Denial of Faith:

One must be careful, however, when traveling among them, never to refer to their religion as such, for both sects will violently deny that it is a religion at all. While much variance on the matter exists within each sect, the Tarcomed are most likely to deny that such a thing as God exists, which may account for their devotion to (or hatred for) the current God-President, as they have no other deity in which to repose their trust. However, even more curious are the Pog, who generally profess to worship another, and far older god. A review of the local literature revealed that this alleged god supposedly came to Earth as a man, and preached love, joy, peace, patience, kindness, goodness, faithfulness, gentleness, and self-control, all of which are markedly absent from Acirema religious debate, aside from the fact that both sects do claim to possess these qualities, while believing their opponents lack them entirely. However, as neither the Pog nor the Tarcomed spend even a quarter of the time discussing or practicing the tenets of this minor “religion” as they do their major one, we may safely discount this quaint folkway as having any real effect upon their actions or beliefs.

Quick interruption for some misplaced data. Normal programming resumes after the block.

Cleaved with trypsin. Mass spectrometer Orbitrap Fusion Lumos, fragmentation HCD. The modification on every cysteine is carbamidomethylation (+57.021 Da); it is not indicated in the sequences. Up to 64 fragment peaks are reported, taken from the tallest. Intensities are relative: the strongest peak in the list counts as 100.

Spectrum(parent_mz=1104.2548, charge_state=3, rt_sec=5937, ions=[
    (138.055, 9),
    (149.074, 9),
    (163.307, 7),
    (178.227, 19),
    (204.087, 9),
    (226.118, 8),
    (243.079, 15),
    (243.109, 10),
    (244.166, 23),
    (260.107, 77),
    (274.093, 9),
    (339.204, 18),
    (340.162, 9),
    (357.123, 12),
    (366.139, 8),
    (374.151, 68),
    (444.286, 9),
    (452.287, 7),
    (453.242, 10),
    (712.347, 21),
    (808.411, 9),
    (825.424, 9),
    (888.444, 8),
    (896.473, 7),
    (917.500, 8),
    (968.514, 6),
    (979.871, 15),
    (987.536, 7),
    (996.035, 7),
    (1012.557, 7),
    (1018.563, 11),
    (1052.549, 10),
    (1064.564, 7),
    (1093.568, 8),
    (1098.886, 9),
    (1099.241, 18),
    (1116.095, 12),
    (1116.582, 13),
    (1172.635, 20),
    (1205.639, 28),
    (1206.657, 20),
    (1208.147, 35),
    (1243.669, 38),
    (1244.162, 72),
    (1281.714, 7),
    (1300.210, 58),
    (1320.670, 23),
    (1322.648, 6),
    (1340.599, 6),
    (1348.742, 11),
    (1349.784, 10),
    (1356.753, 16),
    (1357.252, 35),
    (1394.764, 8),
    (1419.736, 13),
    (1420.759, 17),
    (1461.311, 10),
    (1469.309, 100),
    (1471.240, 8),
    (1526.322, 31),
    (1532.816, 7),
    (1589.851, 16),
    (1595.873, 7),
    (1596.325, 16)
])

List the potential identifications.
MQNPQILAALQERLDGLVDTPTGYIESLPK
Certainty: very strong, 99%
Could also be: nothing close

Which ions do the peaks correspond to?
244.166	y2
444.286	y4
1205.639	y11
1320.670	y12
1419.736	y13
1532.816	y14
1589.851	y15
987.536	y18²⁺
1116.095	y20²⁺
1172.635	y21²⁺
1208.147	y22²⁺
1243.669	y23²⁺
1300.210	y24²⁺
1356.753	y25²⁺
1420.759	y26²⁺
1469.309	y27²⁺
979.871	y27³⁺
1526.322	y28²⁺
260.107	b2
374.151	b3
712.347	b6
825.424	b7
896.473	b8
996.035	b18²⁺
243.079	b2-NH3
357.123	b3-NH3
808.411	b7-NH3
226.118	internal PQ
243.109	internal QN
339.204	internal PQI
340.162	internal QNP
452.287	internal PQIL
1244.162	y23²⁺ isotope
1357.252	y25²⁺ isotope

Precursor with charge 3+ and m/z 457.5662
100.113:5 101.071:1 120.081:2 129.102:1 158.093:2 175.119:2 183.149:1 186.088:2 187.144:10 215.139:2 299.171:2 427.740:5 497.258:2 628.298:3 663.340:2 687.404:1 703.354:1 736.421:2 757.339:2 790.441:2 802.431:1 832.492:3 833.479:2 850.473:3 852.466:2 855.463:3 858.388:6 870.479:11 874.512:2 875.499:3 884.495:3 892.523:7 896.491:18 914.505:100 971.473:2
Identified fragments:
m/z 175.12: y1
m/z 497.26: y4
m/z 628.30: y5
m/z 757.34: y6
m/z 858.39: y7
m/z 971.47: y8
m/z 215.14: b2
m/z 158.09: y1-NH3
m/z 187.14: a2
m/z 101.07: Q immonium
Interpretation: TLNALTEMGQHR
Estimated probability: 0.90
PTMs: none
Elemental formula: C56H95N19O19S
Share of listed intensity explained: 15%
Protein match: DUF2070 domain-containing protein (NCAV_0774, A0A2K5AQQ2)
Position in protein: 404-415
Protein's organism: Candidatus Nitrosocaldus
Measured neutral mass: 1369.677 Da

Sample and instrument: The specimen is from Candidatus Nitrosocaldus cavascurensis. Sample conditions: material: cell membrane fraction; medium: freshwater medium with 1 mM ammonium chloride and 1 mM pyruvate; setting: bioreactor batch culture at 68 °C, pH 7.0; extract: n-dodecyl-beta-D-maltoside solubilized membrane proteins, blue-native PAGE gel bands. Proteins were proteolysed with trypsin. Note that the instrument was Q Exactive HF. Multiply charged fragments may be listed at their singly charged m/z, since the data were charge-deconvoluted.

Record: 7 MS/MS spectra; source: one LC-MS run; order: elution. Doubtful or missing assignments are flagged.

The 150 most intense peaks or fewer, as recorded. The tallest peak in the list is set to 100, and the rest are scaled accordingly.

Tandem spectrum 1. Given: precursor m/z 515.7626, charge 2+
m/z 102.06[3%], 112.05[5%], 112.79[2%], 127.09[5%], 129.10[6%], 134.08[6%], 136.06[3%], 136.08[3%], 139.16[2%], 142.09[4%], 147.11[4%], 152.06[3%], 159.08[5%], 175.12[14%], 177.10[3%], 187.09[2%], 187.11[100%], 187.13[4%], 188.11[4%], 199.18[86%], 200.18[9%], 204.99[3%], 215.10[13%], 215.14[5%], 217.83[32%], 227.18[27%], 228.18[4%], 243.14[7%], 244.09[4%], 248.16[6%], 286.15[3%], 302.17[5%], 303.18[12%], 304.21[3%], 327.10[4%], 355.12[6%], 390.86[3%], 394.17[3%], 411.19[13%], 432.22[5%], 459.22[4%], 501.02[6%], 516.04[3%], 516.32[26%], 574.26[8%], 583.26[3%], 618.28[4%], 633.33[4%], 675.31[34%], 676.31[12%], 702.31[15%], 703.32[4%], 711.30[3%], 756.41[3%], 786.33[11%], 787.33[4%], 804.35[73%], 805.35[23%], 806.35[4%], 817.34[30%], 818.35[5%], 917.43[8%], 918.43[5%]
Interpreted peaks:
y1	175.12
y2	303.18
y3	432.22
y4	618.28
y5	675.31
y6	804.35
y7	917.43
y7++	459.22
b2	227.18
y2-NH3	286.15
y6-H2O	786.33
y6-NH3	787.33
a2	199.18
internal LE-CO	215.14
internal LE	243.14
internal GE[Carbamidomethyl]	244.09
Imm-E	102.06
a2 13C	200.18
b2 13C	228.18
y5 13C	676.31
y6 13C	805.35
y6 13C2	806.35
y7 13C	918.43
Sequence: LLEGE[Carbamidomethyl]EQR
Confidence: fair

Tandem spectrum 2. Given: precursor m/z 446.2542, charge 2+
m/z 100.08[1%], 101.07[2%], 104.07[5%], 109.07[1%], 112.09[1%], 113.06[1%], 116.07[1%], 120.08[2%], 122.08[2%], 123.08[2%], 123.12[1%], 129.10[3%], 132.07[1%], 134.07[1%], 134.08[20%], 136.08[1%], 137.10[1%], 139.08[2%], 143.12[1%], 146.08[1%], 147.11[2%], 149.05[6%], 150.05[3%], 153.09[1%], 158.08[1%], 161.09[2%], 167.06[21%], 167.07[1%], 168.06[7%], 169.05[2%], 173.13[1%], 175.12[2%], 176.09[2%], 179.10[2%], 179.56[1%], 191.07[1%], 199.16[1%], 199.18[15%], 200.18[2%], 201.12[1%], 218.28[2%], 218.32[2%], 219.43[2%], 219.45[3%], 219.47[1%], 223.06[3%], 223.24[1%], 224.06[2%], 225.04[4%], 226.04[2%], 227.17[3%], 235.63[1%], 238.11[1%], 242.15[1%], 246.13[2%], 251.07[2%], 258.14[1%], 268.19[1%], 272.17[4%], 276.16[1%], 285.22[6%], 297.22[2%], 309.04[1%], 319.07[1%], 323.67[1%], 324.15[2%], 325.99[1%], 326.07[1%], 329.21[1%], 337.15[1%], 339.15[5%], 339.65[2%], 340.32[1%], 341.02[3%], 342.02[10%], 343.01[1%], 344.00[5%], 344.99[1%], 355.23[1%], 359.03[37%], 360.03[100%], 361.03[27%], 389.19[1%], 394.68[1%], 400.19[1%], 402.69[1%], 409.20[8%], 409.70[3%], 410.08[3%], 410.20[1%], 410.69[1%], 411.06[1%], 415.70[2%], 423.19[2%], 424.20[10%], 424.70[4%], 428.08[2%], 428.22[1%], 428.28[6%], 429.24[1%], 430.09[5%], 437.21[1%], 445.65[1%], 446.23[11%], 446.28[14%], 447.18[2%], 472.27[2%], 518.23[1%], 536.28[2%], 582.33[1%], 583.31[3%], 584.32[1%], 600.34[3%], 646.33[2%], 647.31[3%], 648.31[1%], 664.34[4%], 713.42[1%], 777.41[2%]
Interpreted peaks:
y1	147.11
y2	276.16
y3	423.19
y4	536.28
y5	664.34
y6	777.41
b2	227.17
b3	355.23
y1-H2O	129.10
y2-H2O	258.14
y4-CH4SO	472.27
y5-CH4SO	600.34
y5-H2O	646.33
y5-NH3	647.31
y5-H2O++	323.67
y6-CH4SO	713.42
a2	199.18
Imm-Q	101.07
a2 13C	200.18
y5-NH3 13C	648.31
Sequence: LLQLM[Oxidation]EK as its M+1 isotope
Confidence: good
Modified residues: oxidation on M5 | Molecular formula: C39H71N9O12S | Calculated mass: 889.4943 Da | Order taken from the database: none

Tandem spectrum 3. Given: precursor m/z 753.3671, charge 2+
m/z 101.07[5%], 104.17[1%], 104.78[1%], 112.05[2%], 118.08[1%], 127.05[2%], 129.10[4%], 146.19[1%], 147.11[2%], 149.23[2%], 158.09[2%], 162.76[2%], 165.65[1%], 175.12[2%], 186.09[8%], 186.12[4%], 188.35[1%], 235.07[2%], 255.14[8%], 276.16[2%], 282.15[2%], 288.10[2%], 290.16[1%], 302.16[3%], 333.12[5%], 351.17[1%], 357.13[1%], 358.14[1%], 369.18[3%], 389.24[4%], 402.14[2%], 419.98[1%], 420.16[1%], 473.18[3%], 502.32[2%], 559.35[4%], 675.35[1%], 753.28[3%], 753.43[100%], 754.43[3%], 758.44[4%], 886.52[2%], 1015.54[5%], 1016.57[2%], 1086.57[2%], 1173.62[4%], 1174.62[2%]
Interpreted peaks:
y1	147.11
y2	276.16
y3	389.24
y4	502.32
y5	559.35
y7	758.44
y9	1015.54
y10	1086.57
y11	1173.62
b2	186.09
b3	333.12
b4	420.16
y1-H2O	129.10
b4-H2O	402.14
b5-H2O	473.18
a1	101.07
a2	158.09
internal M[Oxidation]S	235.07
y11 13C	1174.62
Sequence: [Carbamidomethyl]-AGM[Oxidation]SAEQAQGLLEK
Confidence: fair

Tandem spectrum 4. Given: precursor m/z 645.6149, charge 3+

Conclusion:

The Acirema are, for now, in a very strange and possibly dangerous religious phase of their culture. There is some evidence that in the past, a saner approach to politics, and we may assume, religion, took place, in which the Acirema recognized that policies rather than superstition and sectarian purity were more likely to affect their economic and diplomatic fortunes, but few, if any of that generation survive today, and since age is not well-respected among the Acirema, any testimony from them can be dismissed as “reactionary” and “out-of-touch.” We may only hope that their children may be as much wiser than the current Acirema as their ancestors were, and hope for more fruitful contact at a later time.

[1] Untranslatable gender

[2] Intelligent machines